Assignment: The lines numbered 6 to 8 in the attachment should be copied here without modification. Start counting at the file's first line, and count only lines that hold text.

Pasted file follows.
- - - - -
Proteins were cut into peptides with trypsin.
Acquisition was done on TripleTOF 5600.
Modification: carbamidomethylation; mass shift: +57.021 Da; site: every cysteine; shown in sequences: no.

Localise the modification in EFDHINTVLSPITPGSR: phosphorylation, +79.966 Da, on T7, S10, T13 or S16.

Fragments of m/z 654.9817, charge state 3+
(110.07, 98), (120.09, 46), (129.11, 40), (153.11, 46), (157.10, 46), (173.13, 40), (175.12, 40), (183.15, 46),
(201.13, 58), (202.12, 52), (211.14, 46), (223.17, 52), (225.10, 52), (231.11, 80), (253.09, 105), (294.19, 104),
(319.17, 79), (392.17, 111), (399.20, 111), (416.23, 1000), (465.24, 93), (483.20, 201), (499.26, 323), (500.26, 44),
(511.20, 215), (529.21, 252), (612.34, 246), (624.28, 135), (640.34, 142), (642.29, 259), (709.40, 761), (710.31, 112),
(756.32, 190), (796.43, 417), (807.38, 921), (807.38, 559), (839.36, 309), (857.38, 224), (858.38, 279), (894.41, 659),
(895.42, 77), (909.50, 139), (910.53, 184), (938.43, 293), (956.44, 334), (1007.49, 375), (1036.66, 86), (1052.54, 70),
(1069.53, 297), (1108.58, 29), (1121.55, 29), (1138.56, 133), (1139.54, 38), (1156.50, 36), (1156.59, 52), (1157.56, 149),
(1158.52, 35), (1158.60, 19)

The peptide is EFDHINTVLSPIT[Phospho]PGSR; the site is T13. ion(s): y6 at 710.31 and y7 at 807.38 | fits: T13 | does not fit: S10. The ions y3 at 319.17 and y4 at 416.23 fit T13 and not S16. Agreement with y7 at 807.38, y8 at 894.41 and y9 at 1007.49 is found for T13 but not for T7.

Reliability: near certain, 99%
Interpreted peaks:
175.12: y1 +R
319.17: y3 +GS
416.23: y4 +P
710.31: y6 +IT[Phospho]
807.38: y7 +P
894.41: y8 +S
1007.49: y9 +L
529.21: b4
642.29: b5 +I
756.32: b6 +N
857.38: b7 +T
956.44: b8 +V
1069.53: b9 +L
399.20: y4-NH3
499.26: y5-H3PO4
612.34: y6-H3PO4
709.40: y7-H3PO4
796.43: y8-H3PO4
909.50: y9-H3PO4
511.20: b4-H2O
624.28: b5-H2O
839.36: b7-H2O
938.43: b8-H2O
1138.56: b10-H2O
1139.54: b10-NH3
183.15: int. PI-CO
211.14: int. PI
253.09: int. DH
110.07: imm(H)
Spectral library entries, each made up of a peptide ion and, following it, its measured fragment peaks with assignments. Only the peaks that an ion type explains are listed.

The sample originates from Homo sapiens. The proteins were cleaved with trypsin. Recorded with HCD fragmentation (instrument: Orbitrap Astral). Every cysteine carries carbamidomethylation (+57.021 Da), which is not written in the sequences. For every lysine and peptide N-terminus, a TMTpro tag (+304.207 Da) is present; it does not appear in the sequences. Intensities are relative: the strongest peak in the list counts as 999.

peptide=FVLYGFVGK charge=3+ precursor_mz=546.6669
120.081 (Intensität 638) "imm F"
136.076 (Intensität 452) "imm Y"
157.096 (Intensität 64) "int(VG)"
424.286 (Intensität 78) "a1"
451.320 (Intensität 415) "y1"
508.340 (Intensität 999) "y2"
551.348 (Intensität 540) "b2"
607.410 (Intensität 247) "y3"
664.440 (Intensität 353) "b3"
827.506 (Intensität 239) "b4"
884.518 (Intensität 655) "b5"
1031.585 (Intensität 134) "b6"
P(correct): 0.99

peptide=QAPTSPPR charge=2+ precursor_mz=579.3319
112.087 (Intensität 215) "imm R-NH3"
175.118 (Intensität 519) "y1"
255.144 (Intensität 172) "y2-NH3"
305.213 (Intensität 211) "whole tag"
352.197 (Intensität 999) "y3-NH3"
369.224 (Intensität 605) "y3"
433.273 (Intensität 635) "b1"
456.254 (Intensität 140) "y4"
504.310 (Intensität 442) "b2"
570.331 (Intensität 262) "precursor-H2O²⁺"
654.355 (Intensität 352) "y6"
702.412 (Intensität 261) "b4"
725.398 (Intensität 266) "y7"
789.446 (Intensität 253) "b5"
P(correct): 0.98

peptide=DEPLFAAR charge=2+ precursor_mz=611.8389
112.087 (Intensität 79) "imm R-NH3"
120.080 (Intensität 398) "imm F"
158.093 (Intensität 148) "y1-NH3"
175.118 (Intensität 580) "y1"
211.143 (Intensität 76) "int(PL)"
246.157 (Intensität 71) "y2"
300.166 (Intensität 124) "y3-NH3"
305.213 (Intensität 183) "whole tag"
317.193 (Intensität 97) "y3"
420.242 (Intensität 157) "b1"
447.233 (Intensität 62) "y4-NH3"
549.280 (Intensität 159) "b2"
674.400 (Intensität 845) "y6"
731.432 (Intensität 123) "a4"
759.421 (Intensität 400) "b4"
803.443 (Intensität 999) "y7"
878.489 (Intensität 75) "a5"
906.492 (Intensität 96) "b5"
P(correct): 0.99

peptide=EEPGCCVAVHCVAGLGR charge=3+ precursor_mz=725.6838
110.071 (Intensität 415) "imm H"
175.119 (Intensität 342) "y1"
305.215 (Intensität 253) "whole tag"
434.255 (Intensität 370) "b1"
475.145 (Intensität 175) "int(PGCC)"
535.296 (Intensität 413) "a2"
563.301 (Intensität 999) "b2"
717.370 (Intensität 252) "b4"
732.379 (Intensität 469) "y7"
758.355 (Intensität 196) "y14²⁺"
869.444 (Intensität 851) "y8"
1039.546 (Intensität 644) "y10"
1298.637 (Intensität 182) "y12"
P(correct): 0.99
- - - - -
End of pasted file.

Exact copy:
(110.07, 98), (120.09, 46), (129.11, 40), (153.11, 46), (157.10, 46), (173.13, 40), (175.12, 40), (183.15, 46),
(201.13, 58), (202.12, 52), (211.14, 46), (223.17, 52), (225.10, 52), (231.11, 80), (253.09, 105), (294.19, 104),
(319.17, 79), (392.17, 111), (399.20, 111), (416.23, 1000), (465.24, 93), (483.20, 201), (499.26, 323), (500.26, 44),